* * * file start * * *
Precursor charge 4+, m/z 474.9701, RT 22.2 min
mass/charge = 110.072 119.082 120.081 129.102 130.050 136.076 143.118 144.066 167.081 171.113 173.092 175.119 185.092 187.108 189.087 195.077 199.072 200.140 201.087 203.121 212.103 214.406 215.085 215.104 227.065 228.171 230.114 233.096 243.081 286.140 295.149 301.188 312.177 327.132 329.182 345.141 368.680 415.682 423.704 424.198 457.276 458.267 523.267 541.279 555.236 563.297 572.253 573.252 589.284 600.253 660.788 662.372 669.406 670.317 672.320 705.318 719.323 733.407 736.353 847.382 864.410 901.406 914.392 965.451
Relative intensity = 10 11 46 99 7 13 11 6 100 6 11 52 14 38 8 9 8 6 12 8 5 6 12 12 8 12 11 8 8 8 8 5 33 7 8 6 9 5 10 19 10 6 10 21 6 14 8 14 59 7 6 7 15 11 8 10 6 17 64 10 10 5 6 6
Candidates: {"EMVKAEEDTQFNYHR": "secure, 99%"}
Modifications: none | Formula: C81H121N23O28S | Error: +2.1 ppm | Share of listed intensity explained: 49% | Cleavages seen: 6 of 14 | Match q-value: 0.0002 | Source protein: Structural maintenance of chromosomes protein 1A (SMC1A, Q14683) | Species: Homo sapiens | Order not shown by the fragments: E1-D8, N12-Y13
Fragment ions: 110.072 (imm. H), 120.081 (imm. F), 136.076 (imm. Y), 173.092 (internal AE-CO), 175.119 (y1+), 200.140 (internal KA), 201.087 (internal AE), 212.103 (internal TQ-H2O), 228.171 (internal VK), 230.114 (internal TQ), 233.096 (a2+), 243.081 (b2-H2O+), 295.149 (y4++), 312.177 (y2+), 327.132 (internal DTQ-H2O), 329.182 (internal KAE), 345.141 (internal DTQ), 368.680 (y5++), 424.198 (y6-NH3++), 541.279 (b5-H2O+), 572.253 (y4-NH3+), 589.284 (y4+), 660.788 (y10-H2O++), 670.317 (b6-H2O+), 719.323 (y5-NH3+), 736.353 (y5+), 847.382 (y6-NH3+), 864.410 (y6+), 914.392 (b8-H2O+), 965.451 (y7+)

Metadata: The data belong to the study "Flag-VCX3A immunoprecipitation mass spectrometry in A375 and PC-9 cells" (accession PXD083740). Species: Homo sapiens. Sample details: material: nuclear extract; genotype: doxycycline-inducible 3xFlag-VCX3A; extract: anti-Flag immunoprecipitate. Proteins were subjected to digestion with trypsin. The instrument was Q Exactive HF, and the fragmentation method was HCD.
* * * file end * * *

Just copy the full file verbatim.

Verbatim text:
Precursor charge 4+, m/z 474.9701, RT 22.2 min
mass/charge = 110.072 119.082 120.081 129.102 130.050 136.076 143.118 144.066 167.081 171.113 173.092 175.119 185.092 187.108 189.087 195.077 199.072 200.140 201.087 203.121 212.103 214.406 215.085 215.104 227.065 228.171 230.114 233.096 243.081 286.140 295.149 301.188 312.177 327.132 329.182 345.141 368.680 415.682 423.704 424.198 457.276 458.267 523.267 541.279 555.236 563.297 572.253 573.252 589.284 600.253 660.788 662.372 669.406 670.317 672.320 705.318 719.323 733.407 736.353 847.382 864.410 901.406 914.392 965.451
Relative intensity = 10 11 46 99 7 13 11 6 100 6 11 52 14 38 8 9 8 6 12 8 5 6 12 12 8 12 11 8 8 8 8 5 33 7 8 6 9 5 10 19 10 6 10 21 6 14 8 14 59 7 6 7 15 11 8 10 6 17 64 10 10 5 6 6
Candidates: {"EMVKAEEDTQFNYHR": "secure, 99%"}
Modifications: none | Formula: C81H121N23O28S | Error: +2.1 ppm | Share of listed intensity explained: 49% | Cleavages seen: 6 of 14 | Match q-value: 0.0002 | Source protein: Structural maintenance of chromosomes protein 1A (SMC1A, Q14683) | Species: Homo sapiens | Order not shown by the fragments: E1-D8, N12-Y13
Fragment ions: 110.072 (imm. H), 120.081 (imm. F), 136.076 (imm. Y), 173.092 (internal AE-CO), 175.119 (y1+), 200.140 (internal KA), 201.087 (internal AE), 212.103 (internal TQ-H2O), 228.171 (internal VK), 230.114 (internal TQ), 233.096 (a2+), 243.081 (b2-H2O+), 295.149 (y4++), 312.177 (y2+), 327.132 (internal DTQ-H2O), 329.182 (internal KAE), 345.141 (internal DTQ), 368.680 (y5++), 424.198 (y6-NH3++), 541.279 (b5-H2O+), 572.253 (y4-NH3+), 589.284 (y4+), 660.788 (y10-H2O++), 670.317 (b6-H2O+), 719.323 (y5-NH3+), 736.353 (y5+), 847.382 (y6-NH3+), 864.410 (y6+), 914.392 (b8-H2O+), 965.451 (y7+)

Metadata: The data belong to the study "Flag-VCX3A immunoprecipitation mass spectrometry in A375 and PC-9 cells" (accession PXD083740). Species: Homo sapiens. Sample details: material: nuclear extract; genotype: doxycycline-inducible 3xFlag-VCX3A; extract: anti-Flag immunoprecipitate. Proteins were subjected to digestion with trypsin. The instrument was Q Exactive HF, and the fragmentation method was HCD.